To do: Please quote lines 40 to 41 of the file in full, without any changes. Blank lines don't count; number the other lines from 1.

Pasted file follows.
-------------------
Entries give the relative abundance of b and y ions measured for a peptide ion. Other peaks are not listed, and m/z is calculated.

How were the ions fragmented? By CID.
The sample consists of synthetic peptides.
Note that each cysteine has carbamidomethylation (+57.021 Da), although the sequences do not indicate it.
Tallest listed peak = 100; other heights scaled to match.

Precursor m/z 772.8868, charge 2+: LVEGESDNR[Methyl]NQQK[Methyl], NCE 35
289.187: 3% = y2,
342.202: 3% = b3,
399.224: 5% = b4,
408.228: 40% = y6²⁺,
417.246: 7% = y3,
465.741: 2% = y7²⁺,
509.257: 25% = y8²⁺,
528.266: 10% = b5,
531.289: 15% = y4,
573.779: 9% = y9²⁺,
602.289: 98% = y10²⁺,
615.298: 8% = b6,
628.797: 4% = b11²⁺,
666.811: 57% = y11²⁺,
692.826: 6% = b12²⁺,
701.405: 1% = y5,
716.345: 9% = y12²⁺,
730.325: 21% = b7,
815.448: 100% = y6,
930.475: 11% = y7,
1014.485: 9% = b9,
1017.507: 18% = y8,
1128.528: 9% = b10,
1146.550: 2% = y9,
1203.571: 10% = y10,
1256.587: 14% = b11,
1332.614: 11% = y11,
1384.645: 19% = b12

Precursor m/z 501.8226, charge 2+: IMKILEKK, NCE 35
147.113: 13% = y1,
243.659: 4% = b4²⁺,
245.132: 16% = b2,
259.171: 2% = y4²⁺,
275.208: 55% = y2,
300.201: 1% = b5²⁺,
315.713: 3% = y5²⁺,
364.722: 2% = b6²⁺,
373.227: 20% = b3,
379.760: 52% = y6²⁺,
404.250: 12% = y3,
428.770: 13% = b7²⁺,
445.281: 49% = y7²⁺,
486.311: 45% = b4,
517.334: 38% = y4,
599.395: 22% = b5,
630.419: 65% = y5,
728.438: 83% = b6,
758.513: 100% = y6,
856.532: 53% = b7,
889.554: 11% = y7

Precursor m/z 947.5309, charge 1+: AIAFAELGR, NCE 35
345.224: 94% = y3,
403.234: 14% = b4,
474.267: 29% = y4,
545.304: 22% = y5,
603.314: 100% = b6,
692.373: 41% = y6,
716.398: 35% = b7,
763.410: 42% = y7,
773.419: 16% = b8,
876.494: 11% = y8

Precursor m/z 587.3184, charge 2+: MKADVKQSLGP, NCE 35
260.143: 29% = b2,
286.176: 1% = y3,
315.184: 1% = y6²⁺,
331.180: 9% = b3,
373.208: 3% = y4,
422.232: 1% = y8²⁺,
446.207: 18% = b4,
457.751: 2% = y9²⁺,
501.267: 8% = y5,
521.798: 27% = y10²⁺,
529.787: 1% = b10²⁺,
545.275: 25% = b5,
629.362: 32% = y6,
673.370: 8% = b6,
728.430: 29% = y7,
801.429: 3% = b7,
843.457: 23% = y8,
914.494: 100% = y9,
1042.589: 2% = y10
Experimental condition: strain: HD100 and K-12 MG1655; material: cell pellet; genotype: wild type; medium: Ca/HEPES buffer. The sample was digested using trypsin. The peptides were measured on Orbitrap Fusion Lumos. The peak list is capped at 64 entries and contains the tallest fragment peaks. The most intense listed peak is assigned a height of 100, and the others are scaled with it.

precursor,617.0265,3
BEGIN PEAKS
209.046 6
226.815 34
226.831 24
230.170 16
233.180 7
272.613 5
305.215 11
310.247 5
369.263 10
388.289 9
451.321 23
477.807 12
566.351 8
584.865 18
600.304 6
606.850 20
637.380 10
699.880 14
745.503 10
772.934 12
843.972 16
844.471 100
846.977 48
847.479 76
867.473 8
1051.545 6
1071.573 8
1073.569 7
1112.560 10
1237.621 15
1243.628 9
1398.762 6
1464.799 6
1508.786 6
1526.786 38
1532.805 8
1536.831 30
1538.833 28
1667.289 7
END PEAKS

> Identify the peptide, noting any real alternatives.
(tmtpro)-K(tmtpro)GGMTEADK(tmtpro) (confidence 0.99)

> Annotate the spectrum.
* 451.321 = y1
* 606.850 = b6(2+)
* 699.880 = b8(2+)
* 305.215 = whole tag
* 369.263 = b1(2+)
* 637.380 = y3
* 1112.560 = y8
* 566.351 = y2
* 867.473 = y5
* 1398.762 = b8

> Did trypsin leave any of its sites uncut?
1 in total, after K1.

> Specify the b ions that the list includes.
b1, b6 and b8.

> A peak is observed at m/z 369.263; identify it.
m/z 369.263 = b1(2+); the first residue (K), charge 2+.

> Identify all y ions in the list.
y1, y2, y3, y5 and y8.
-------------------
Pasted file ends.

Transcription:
275.208: 55% = y2,
300.201: 1% = b5²⁺,